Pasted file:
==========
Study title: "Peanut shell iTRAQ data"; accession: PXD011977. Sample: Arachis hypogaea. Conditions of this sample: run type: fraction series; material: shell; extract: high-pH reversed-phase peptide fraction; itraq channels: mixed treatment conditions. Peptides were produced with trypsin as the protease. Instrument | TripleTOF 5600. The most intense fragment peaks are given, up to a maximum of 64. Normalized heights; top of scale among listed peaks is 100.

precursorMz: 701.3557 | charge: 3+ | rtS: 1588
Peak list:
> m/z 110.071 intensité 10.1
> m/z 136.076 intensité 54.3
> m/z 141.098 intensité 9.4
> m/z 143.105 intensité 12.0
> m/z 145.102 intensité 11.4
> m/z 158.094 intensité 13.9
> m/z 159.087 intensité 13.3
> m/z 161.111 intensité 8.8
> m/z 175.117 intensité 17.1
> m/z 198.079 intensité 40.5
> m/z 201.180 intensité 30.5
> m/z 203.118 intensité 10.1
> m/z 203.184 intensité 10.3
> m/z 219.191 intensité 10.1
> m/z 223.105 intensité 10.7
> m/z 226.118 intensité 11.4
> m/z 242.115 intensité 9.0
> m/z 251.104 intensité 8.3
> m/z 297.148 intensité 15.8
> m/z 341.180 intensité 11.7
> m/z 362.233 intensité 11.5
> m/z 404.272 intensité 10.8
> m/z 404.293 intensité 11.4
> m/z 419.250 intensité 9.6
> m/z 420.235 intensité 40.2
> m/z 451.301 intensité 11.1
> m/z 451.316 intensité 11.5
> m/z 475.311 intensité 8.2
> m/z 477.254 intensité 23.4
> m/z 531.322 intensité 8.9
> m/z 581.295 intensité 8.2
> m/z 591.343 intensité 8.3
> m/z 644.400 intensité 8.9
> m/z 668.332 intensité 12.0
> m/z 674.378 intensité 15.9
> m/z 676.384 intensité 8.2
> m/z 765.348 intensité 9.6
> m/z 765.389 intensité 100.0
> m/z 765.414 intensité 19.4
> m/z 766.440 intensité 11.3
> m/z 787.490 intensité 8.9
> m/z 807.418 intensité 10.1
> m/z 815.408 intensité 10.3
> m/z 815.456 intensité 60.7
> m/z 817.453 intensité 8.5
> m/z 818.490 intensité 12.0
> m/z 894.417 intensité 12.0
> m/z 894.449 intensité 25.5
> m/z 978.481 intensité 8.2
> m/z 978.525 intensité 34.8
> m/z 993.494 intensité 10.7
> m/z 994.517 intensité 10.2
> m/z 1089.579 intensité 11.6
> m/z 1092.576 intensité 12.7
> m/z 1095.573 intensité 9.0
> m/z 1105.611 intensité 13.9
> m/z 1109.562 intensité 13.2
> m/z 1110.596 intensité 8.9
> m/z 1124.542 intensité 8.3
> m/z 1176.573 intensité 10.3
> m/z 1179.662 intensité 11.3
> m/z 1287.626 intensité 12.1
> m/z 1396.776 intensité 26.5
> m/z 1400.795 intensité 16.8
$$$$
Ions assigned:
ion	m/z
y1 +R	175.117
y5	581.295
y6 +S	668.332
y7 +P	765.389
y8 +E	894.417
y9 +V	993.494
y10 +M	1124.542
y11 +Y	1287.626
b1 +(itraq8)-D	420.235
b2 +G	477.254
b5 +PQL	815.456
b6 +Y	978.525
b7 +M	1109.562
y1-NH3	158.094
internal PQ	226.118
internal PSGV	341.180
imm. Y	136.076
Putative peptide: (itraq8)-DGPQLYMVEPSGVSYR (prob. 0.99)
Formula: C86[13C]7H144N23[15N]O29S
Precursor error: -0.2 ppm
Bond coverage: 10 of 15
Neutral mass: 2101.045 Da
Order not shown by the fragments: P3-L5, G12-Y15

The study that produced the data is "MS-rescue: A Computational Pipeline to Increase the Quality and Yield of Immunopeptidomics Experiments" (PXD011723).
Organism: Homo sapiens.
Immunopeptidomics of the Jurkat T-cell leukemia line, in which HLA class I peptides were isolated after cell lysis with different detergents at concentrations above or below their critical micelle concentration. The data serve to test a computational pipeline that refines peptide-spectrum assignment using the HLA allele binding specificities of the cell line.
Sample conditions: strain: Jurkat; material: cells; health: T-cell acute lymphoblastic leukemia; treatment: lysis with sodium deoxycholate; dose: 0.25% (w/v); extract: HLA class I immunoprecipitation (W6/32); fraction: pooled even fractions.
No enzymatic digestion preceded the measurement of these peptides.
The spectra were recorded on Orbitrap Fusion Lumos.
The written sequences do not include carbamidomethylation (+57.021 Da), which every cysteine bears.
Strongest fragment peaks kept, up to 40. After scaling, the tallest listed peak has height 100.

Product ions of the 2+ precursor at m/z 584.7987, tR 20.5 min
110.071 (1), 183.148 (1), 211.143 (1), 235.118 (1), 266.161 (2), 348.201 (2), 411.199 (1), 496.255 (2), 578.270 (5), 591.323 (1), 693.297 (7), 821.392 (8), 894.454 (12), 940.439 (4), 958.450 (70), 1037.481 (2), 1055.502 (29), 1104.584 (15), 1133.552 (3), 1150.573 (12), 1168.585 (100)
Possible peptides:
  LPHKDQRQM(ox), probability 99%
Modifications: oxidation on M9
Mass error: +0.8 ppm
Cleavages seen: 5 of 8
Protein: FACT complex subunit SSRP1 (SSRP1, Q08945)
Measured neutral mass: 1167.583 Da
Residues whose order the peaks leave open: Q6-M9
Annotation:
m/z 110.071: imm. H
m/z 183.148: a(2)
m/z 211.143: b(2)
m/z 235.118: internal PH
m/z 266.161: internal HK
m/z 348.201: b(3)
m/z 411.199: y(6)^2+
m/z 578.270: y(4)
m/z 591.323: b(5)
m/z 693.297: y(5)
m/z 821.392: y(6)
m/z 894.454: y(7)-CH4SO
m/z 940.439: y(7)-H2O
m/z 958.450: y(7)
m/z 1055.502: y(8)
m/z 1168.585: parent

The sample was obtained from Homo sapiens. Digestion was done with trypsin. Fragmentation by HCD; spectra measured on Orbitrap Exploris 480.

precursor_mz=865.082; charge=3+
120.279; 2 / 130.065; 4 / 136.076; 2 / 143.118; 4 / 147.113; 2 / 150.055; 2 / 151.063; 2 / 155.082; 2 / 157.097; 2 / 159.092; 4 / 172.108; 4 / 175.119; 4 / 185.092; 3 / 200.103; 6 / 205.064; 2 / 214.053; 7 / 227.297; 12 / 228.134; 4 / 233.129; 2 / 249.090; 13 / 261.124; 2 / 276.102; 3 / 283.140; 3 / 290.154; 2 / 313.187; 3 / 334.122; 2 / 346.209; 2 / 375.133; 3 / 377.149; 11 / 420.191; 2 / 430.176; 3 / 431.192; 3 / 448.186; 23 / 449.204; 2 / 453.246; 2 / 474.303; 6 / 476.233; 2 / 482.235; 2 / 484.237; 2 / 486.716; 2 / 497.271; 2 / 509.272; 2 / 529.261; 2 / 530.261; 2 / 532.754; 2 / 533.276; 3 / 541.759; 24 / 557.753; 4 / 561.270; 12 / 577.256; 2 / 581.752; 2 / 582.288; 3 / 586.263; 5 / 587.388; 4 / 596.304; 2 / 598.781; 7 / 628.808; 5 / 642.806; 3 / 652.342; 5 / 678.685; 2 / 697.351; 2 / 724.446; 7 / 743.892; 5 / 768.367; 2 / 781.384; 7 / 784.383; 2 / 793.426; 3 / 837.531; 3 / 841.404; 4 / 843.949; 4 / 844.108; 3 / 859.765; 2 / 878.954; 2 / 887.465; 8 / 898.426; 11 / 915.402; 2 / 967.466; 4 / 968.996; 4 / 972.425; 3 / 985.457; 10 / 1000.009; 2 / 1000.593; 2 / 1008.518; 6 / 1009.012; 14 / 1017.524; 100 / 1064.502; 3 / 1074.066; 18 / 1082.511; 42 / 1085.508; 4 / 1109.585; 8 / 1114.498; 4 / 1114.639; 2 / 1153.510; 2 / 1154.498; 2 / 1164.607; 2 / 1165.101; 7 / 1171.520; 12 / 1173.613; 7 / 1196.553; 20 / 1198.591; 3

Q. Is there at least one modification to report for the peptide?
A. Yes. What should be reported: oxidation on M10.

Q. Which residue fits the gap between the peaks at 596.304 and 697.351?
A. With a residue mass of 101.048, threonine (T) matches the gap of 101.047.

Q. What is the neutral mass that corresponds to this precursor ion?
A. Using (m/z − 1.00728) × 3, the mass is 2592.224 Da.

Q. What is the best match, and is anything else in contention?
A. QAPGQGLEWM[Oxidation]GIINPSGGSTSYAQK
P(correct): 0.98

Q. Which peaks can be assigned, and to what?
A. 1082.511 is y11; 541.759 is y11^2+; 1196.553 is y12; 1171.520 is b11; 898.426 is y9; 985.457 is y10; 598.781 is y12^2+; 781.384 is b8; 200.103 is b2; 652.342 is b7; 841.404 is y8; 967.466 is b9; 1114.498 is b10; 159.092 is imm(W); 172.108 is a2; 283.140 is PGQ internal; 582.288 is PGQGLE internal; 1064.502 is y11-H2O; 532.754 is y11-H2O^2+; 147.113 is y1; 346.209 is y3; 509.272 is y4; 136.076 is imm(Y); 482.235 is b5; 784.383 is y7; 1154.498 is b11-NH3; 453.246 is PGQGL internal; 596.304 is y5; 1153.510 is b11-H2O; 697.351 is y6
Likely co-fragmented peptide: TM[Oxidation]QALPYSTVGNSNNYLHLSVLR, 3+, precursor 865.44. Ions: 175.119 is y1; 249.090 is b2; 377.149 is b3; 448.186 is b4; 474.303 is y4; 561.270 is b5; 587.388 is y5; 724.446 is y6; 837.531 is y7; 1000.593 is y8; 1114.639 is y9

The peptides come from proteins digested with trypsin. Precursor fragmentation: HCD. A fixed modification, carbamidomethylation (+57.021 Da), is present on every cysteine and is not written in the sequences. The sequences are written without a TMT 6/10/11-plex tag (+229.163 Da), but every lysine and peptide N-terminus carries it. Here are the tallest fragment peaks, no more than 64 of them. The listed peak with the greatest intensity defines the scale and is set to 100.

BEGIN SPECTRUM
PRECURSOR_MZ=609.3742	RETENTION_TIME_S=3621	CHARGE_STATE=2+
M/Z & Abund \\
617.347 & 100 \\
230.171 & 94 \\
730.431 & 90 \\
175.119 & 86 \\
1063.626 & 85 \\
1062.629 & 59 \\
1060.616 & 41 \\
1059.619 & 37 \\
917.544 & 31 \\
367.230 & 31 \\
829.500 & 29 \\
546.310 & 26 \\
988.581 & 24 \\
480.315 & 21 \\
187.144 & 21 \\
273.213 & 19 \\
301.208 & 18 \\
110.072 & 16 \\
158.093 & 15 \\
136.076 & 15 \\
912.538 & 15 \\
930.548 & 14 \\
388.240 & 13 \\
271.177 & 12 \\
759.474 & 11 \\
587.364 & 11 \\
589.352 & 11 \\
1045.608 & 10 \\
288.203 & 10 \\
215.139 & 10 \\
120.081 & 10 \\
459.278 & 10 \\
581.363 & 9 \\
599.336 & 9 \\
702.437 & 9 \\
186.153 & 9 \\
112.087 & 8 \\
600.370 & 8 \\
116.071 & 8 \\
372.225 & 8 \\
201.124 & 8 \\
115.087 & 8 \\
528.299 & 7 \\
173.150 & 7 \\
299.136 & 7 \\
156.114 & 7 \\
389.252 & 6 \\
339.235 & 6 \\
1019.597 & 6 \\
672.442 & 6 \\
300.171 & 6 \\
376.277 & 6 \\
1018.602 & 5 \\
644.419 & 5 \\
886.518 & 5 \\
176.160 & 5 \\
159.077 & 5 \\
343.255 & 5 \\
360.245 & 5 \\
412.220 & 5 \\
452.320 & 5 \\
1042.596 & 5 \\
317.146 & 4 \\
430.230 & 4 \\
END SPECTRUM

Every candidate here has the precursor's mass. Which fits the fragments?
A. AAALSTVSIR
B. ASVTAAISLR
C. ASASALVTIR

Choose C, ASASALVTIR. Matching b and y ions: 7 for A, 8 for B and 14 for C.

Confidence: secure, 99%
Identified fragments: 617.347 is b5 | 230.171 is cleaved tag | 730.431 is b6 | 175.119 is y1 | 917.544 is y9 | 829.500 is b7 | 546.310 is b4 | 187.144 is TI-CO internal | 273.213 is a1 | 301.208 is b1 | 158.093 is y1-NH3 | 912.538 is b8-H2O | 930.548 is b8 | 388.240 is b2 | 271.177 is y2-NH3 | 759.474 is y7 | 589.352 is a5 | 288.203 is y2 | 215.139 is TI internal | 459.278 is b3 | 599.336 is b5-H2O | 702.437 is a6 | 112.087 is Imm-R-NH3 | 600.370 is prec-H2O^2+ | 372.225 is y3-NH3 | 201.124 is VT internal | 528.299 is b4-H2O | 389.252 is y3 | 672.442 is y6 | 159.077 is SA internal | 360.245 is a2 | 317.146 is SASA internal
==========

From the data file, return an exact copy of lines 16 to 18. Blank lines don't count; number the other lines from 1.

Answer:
> m/z 203.184 intensité 10.3
> m/z 219.191 intensité 10.1
> m/z 223.105 intensité 10.7